his understanding

IsaiahThe month of January, I am joining a group of writers talking about risking rejection. Thank you to Amy Sullivan for encouraging us to move out of our comfort zones. You can read her risk and all the links to others here.

Last week, I sought to take a risk and say no (not an easy feat for me). I can’t say I was totally successful. I said no to one thing, while finding myself in another spot, as a substitute. I tried, does that count?

The next two weeks I will talk about risks that are intertwined with writing. Let’s be honest, I am a worrier and a doubter. Every day I hit publish on here or somewhere else I feel so vulnerable, I can barely breath. Also, I very much love writing.

There has been a lot of risk involved and an unbelievable amount of rejection.

 

My risk this week is trying again.

Last winter, Kids Can Press, Citizen Kids donated an entire set of books to About Proximity. They were unbelievably generous and believed in our message.

citizen kidI worked to put together a series of play groups involving the books. They were super fun; games, interactive activities, a big dose of families making a difference. I gathered up my proposal and met with someone at the public library. They have a wonderful auditorium space. I thought it might be a worthwhile addition to their summer offerings.

A week later I received a no. Saying no is hard for me. Receiving no is hard. I tend to think the worst of myself and my ideas. (This did not fit their themes.)

I packed up the books and slid them in their box under my desk. The great moral of how I did not give up never happened, because I did just that. I felt very sad and did not keep trying.

My risk rejection this week is to gather those books and the plans up again. I will commit them to God. If I don’t find a home for them, we will line my street and fill up my house. I can’t wait to write about them this summer.

 

His understanding when we are rejected is so great.

His ability to not grow weary of us and our hearts is so great. They are everything to him.

Summer Reading = Make a Difference

summer reading

Summer is coming!!!

That means its time to break out the slip-and-slides and do a happy dance. (I know the beauty of summer wears off when the sibling fighting begins.) But, for a moment let’s join together and embrace the beauty of the approaching moment.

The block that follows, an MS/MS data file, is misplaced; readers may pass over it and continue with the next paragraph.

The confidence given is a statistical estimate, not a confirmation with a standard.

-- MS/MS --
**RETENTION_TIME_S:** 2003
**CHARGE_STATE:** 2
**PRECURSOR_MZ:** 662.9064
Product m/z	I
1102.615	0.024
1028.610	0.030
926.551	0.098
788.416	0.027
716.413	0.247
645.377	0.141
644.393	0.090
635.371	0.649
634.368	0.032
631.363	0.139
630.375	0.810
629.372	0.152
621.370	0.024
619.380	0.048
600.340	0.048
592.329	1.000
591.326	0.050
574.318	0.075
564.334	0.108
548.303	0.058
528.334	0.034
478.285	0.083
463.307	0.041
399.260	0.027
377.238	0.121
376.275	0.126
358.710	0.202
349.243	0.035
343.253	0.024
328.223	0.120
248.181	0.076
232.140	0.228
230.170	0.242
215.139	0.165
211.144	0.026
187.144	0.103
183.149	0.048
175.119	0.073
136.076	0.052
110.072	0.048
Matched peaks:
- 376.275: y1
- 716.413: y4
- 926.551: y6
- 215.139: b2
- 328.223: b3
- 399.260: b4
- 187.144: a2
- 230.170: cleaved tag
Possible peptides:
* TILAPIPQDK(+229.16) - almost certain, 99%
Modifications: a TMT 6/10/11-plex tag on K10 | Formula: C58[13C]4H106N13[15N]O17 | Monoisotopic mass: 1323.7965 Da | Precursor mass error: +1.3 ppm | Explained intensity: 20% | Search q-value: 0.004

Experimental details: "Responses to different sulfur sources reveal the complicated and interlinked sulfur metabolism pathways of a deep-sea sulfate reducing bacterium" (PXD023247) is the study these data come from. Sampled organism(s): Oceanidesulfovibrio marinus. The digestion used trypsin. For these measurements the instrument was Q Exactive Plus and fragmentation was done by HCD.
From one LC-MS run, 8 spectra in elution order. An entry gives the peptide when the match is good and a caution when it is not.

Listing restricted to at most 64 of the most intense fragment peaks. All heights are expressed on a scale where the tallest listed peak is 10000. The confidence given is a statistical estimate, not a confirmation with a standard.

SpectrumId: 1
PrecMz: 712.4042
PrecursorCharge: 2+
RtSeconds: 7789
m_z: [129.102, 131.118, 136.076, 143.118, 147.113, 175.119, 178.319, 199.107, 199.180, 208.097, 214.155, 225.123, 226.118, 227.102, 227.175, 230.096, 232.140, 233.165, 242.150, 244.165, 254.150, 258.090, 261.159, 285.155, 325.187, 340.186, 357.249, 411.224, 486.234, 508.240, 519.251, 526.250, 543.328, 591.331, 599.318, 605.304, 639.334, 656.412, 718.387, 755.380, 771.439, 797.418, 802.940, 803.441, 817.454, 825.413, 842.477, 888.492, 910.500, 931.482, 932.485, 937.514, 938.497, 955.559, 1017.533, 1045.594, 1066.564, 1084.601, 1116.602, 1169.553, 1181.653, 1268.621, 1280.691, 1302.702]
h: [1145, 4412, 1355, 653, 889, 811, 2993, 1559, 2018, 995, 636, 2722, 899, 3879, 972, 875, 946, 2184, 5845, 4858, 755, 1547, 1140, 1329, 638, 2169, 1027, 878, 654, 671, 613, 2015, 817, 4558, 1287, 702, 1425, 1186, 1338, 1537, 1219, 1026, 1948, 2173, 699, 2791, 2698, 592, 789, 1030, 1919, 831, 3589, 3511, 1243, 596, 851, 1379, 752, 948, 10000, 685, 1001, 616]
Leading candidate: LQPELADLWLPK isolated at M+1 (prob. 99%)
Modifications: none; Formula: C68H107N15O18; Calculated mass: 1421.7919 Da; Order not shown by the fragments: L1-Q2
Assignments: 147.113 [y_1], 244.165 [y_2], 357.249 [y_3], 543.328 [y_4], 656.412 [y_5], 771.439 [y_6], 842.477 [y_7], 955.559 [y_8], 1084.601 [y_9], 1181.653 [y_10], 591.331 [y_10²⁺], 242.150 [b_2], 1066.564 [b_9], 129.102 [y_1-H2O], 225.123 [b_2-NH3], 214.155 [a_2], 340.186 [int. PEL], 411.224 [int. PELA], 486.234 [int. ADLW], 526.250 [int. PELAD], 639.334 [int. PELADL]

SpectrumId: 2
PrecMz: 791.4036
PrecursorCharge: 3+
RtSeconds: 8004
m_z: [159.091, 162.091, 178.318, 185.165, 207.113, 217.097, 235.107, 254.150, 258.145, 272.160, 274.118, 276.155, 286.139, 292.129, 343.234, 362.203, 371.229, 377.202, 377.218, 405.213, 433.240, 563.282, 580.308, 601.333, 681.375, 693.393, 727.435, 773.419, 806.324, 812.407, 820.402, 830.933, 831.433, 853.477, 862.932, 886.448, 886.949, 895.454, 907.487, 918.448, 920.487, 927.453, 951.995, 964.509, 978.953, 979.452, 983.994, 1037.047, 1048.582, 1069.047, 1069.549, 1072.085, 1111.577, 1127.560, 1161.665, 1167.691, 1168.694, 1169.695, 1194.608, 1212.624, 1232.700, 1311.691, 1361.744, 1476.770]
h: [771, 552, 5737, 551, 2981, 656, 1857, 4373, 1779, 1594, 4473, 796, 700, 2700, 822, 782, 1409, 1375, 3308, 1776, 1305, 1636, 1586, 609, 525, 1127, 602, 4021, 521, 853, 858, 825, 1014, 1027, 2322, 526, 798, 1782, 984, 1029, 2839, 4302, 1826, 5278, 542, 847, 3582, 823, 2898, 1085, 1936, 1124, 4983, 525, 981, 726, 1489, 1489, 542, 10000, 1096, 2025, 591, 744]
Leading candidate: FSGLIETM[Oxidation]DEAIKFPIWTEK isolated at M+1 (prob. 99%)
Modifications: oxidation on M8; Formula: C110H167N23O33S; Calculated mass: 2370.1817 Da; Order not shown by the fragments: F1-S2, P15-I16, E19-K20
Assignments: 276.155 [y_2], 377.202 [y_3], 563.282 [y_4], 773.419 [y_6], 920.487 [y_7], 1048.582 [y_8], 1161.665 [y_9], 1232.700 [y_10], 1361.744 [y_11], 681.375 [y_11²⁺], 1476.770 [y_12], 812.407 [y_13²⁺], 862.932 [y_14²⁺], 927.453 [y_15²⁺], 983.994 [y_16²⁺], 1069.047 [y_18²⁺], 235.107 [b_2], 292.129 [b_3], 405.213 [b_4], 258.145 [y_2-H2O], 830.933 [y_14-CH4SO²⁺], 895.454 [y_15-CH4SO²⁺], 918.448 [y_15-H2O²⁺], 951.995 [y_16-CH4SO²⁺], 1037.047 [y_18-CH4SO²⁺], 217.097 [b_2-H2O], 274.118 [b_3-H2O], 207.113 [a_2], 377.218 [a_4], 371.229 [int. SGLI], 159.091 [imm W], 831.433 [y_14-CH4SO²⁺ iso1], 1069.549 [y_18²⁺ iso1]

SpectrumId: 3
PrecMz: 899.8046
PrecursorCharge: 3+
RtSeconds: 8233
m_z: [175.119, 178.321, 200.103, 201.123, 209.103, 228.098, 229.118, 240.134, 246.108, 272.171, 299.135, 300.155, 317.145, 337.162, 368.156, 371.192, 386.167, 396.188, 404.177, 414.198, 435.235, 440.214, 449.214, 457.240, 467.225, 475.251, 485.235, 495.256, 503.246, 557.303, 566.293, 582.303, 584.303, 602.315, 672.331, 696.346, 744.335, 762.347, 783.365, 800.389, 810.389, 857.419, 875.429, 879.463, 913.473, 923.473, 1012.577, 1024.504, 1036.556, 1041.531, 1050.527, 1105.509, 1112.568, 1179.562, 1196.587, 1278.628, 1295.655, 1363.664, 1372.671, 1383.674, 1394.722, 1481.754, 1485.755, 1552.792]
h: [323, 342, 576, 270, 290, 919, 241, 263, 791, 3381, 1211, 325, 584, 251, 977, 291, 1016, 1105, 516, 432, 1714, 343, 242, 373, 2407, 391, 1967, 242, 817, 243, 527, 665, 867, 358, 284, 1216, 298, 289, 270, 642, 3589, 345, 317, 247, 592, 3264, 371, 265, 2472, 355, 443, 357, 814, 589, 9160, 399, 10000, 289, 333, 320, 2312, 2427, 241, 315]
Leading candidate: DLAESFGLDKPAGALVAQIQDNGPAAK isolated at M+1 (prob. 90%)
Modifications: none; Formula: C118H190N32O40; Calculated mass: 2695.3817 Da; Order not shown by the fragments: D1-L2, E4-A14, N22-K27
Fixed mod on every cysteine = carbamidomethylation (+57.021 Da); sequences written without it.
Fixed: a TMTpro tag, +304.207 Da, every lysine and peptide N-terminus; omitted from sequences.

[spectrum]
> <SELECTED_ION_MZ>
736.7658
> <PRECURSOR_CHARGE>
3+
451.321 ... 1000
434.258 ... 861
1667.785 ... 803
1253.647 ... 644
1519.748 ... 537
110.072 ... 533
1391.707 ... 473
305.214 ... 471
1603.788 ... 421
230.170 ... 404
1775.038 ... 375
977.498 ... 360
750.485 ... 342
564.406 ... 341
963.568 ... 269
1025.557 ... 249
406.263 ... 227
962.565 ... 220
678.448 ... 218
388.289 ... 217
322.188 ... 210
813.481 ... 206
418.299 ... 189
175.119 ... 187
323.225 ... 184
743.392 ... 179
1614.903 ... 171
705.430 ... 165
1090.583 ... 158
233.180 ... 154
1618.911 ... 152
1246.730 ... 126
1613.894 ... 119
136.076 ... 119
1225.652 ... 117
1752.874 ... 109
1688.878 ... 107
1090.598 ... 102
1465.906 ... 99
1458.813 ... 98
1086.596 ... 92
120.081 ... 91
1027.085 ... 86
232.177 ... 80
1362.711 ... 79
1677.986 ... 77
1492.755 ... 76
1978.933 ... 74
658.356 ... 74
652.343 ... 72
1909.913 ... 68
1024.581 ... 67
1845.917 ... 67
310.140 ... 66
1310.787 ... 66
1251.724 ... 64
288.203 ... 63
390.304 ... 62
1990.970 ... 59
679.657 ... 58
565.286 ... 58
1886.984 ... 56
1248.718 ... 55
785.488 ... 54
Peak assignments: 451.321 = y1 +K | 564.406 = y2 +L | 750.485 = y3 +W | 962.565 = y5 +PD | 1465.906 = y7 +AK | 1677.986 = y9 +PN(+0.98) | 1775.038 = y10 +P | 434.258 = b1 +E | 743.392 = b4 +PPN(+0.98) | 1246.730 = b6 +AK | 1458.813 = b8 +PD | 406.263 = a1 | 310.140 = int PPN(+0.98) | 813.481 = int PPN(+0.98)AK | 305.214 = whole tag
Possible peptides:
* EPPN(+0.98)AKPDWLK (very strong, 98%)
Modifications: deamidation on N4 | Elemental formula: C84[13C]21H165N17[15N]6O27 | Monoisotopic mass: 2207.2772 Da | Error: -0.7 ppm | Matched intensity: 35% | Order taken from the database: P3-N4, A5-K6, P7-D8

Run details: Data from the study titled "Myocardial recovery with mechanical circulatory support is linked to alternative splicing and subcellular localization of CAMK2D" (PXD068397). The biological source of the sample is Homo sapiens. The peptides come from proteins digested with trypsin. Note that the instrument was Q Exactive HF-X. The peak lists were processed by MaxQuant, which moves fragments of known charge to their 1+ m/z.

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Reading can be a big part of summer break.

Summer reading = Make a Difference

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1. Read Creating Room to Read:

Add Creating Room to Read: A Story of Hope in the Battle for Global Literacy to your reading list.

John Wood left a lucrative career at Microsoft to found the non-profit Room-to-Read, one of the partners of Girl Rising. The heart of this book is the stories of the students who are changed when given the chance of literacy.

Consider saving your giving bank change and participate in the students helping students program. 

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2. Visit We Give Books

Read digital books on-line with your family. Through your families reading efforts books are donated to We Give Books charity partners around the world! Share the gift of literacy!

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3. Check out my Make a Difference Kids Books board on Pinterest. 

Head to your local library and add some of these books to your summer reading list. Kids relate to other kids! We are giving them a great gift when we open their eyes to the greater world and how they can be involved. I can’t wait to keep adding to this list!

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4. Learn more about Reach and Out and Read 

Reach and Out and Read is a non-profit that incorporates books into well-child exams and partners with medical providers. At your child’s next well-child exam share this non-profit with your health care provider. Sometimes families just need a little extra encouragement to make literacy an important part of their home.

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5.  Spend some time exploring Citizen Kid Central

Kids Can Press has some of amazing books for kids about global issues. I’m working on some fun story times with this series, generously donated by Kids Can Press to About Proximity! On the website you can watch videos that correspond to the stories.

What is your favorite book series from when you were young or for your own kids? 

Involving Families: Ryan and Jimmy

Kids can make a difference!

Ryan and Jimmy and the Well in Africa That Brought Them Together By: Herb Shovelier is a book your family will want to read together. The book is geared toward 3rd-6th graders. The book is part of the CitizenKid Collection of stories to encourage kids to make a difference globally.

In first grade, Ryan Hreljac of Kemptville, Ontario learned that not everyone in the world had clean water. He sought to earn the money to buy a clean water well. After a newspaper ran his story, his work received international attention. He was able to fund a clean water well in the Agweo Village in Uganda, Africa. His school became pen pals with students in Agweo. One student, a young orphan named Akana Jimmy longed to tell Ryan thank you in person. Ryan was able to travel to Uganda and meet Jimmy. The book is about their friendship and the difference they have made.

The story continues as Jimmy was abducted by the LRA, a resistance group in Uganda. He escaped to his friend, the project coordinator of Ryan’s Well. After time and paperwork, Jimmy was able to come to Canada and live with Ryan’s family. They now have a foundation called the Ryan Well Foundation.

The Foundation website also has school curriculum ideas and clean water projects you can be involved in.

 

Be encouraged by a friendship and the power one life has to make a difference!